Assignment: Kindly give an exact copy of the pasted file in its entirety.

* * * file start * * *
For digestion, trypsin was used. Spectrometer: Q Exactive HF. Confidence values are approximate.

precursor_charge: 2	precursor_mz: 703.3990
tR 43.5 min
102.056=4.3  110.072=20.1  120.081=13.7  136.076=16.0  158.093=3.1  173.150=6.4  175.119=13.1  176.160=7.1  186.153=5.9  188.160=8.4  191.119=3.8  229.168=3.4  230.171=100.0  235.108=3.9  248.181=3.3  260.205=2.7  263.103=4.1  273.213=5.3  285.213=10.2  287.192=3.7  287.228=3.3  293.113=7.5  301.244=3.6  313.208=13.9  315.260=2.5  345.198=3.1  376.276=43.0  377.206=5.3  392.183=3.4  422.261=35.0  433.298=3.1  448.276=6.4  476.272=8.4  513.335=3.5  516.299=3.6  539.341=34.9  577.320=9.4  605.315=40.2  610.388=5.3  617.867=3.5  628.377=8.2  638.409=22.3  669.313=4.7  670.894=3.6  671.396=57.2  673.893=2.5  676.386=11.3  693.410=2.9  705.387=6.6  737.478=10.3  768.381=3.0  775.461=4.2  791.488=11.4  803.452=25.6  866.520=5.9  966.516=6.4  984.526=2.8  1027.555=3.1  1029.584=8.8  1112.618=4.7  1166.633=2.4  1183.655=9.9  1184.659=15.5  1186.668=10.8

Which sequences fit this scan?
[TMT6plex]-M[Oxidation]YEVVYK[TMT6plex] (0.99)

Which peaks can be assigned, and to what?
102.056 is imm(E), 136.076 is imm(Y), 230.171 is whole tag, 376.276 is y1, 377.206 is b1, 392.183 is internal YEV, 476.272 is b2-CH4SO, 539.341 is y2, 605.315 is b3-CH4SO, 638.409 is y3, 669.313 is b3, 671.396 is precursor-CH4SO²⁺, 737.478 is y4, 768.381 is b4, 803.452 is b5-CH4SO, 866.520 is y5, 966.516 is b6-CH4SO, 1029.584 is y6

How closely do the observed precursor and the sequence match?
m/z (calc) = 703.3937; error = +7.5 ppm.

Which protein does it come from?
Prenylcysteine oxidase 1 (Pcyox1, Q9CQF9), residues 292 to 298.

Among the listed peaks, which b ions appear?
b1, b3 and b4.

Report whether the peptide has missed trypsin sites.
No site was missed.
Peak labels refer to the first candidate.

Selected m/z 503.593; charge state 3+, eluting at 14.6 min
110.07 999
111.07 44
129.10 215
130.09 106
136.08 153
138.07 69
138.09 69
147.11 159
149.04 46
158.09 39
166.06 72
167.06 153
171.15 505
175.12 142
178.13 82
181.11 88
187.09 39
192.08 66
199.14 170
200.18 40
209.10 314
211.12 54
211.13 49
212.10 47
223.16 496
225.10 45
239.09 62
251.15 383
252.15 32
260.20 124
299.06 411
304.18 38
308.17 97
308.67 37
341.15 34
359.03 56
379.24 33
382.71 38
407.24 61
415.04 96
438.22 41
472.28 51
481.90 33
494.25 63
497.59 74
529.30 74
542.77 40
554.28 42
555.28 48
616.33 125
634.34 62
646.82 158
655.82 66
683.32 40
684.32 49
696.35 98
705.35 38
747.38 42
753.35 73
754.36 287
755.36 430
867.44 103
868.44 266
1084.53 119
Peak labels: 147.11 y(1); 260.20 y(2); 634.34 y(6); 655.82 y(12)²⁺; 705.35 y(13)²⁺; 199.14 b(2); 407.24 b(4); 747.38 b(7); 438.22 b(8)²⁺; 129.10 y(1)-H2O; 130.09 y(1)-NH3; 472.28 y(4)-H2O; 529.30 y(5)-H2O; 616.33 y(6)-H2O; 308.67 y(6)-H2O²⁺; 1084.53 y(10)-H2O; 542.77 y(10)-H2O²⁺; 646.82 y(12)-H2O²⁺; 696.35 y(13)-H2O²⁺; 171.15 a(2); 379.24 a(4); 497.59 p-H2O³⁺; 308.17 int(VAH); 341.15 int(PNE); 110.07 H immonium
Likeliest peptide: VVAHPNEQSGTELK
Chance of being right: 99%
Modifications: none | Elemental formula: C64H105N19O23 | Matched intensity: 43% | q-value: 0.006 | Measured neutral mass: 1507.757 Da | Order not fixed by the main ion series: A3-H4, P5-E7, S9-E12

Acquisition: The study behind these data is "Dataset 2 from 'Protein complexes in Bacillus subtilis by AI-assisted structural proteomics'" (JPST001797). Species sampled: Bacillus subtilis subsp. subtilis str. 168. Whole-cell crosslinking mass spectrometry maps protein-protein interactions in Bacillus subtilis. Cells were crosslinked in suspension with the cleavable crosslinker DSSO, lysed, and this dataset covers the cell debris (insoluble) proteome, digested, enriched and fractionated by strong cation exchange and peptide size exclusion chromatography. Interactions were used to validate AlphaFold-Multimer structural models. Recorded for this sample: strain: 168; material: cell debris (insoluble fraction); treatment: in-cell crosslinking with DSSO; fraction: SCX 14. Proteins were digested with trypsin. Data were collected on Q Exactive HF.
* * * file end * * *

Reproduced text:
For digestion, trypsin was used. Spectrometer: Q Exactive HF. Confidence values are approximate.

precursor_charge: 2	precursor_mz: 703.3990
tR 43.5 min
102.056=4.3  110.072=20.1  120.081=13.7  136.076=16.0  158.093=3.1  173.150=6.4  175.119=13.1  176.160=7.1  186.153=5.9  188.160=8.4  191.119=3.8  229.168=3.4  230.171=100.0  235.108=3.9  248.181=3.3  260.205=2.7  263.103=4.1  273.213=5.3  285.213=10.2  287.192=3.7  287.228=3.3  293.113=7.5  301.244=3.6  313.208=13.9  315.260=2.5  345.198=3.1  376.276=43.0  377.206=5.3  392.183=3.4  422.261=35.0  433.298=3.1  448.276=6.4  476.272=8.4  513.335=3.5  516.299=3.6  539.341=34.9  577.320=9.4  605.315=40.2  610.388=5.3  617.867=3.5  628.377=8.2  638.409=22.3  669.313=4.7  670.894=3.6  671.396=57.2  673.893=2.5  676.386=11.3  693.410=2.9  705.387=6.6  737.478=10.3  768.381=3.0  775.461=4.2  791.488=11.4  803.452=25.6  866.520=5.9  966.516=6.4  984.526=2.8  1027.555=3.1  1029.584=8.8  1112.618=4.7  1166.633=2.4  1183.655=9.9  1184.659=15.5  1186.668=10.8

Which sequences fit this scan?
[TMT6plex]-M[Oxidation]YEVVYK[TMT6plex] (0.99)

Which peaks can be assigned, and to what?
102.056 is imm(E), 136.076 is imm(Y), 230.171 is whole tag, 376.276 is y1, 377.206 is b1, 392.183 is internal YEV, 476.272 is b2-CH4SO, 539.341 is y2, 605.315 is b3-CH4SO, 638.409 is y3, 669.313 is b3, 671.396 is precursor-CH4SO²⁺, 737.478 is y4, 768.381 is b4, 803.452 is b5-CH4SO, 866.520 is y5, 966.516 is b6-CH4SO, 1029.584 is y6

How closely do the observed precursor and the sequence match?
m/z (calc) = 703.3937; error = +7.5 ppm.

Which protein does it come from?
Prenylcysteine oxidase 1 (Pcyox1, Q9CQF9), residues 292 to 298.

Among the listed peaks, which b ions appear?
b1, b3 and b4.

Report whether the peptide has missed trypsin sites.
No site was missed.
Peak labels refer to the first candidate.

Selected m/z 503.593; charge state 3+, eluting at 14.6 min
110.07 999
111.07 44
129.10 215
130.09 106
136.08 153
138.07 69
138.09 69
147.11 159
149.04 46
158.09 39
166.06 72
167.06 153
171.15 505
175.12 142
178.13 82
181.11 88
187.09 39
192.08 66
199.14 170
200.18 40
209.10 314
211.12 54
211.13 49
212.10 47
223.16 496
225.10 45
239.09 62
251.15 383
252.15 32
260.20 124
299.06 411
304.18 38
308.17 97
308.67 37
341.15 34
359.03 56
379.24 33
382.71 38
407.24 61
415.04 96
438.22 41
472.28 51
481.90 33
494.25 63
497.59 74
529.30 74
542.77 40
554.28 42
555.28 48
616.33 125
634.34 62
646.82 158
655.82 66
683.32 40
684.32 49
696.35 98
705.35 38
747.38 42
753.35 73
754.36 287
755.36 430
867.44 103
868.44 266
1084.53 119
Peak labels: 147.11 y(1); 260.20 y(2); 634.34 y(6); 655.82 y(12)²⁺; 705.35 y(13)²⁺; 199.14 b(2); 407.24 b(4); 747.38 b(7); 438.22 b(8)²⁺; 129.10 y(1)-H2O; 130.09 y(1)-NH3; 472.28 y(4)-H2O; 529.30 y(5)-H2O; 616.33 y(6)-H2O; 308.67 y(6)-H2O²⁺; 1084.53 y(10)-H2O; 542.77 y(10)-H2O²⁺; 646.82 y(12)-H2O²⁺; 696.35 y(13)-H2O²⁺; 171.15 a(2); 379.24 a(4); 497.59 p-H2O³⁺; 308.17 int(VAH); 341.15 int(PNE); 110.07 H immonium
Likeliest peptide: VVAHPNEQSGTELK
Chance of being right: 99%
Modifications: none | Elemental formula: C64H105N19O23 | Matched intensity: 43% | q-value: 0.006 | Measured neutral mass: 1507.757 Da | Order not fixed by the main ion series: A3-H4, P5-E7, S9-E12

Acquisition: The study behind these data is "Dataset 2 from 'Protein complexes in Bacillus subtilis by AI-assisted structural proteomics'" (JPST001797). Species sampled: Bacillus subtilis subsp. subtilis str. 168. Whole-cell crosslinking mass spectrometry maps protein-protein interactions in Bacillus subtilis. Cells were crosslinked in suspension with the cleavable crosslinker DSSO, lysed, and this dataset covers the cell debris (insoluble) proteome, digested, enriched and fractionated by strong cation exchange and peptide size exclusion chromatography. Interactions were used to validate AlphaFold-Multimer structural models. Recorded for this sample: strain: 168; material: cell debris (insoluble fraction); treatment: in-cell crosslinking with DSSO; fraction: SCX 14. Proteins were digested with trypsin. Data were collected on Q Exactive HF.